Jody Thompson. Photo courtesy of The Promotion People

In Alien Trespass, noted astronomer Ted Lewis (Eric McCormack) is preparing for a special wedding anniversary dinner with his beautiful wife Lana (Thompson). Unfortunately, their plans are interrupted when a spaceship crash-lands across town and a dangerous creature known as the Ghota emerges. It is intent on destroying the entire human race unless a benevolent alien called Urp can stop it. In order to do so, however, he must temporarily commandeer Ted’s body. With the help of Tammi (Jenni Baird), a local waitress, Urp sets out on his self-appointed task. When asked about her favorite scene in the film, Thompson is hard-pressed to choose between two.

“I loved working with Dan Lauria [Chief Dawson],” she says. “As an actor, he genuinely surprised me every time we did the scene. My character of Lana is supposed to act surprised, and sometimes a scene can get a little tired after you’ve done it a dozen times, but Dan always responded in such a way that kept it interesting, so it was wonderful to work with him.

“At the same time, there’s the scene in the kitchen where Eric’s character of Ted is taken over by Urp, and Eric was just so funny to play off of. It’s too bad you haven’t seen the outtakes, but the improv stuff he did was hilarious. The film is a serious one in a lot of respects, but when we were filming it, it was hard not to laugh. The chemistry with Eric was just effortless. Besides being super cute in real life, he’s also very easy-going and so friendly. Eric doesn’t have any Hollywood airs at all. The dialogue felt, not clunky, but, again, elevated, so I was worried about how it was going to come across because you usually play off the other actor. I needn’t have worried, though, because Eric has the best timing. He just delivers the line like it’s no big deal and you listen and respond and it comes out just right.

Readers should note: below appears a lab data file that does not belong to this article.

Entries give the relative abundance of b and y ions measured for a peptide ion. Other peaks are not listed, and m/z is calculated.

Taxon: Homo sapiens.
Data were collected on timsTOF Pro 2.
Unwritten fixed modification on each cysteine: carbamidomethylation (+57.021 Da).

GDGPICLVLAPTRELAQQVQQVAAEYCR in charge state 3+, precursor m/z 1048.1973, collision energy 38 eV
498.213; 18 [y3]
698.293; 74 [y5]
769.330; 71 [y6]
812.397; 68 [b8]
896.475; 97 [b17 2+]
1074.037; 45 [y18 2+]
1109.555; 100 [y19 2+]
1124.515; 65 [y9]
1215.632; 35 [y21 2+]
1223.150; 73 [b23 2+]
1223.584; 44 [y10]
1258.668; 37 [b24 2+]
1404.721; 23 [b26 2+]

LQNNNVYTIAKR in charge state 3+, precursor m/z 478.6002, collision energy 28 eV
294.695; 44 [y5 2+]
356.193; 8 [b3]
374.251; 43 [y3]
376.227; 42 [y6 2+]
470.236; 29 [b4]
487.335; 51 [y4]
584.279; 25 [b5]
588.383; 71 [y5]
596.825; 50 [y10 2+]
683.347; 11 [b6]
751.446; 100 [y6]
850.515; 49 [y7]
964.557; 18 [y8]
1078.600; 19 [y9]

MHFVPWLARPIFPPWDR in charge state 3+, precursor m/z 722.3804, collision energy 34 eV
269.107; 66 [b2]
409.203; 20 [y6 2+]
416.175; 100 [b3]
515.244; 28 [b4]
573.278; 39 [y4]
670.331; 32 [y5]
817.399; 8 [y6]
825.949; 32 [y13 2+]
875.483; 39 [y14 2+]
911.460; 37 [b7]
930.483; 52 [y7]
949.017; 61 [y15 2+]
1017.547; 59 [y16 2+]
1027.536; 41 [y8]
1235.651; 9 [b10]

Jody Thompson (as Lana Lewis) and Eric McCormack (as Ted Lewis) in Alien Trespass. Photo courtesy of The Promotion People

Jody Thompson (as Lana Lewis) and Eric McCormack (as Ted Lewis) in Alien Trespass. Photo courtesy of The Promotion People

“And Bob Goodwin was there was our guide to bring us back if we got too big or if we were playing it too melodramatic. We were supposed to be earnest but not parodying the work of the period. This wasn’t a Naked Gun 33 1/3-type thing. We were trying to do an accurate re-creation of something that would have been done in the 50s. So Eric and I just did our thing and, on occasion, it was way too much and other times it was far too contemporary, and Bob did a terrific job of keeping our performances on the straight and narrow as well as flowing from scene to scene.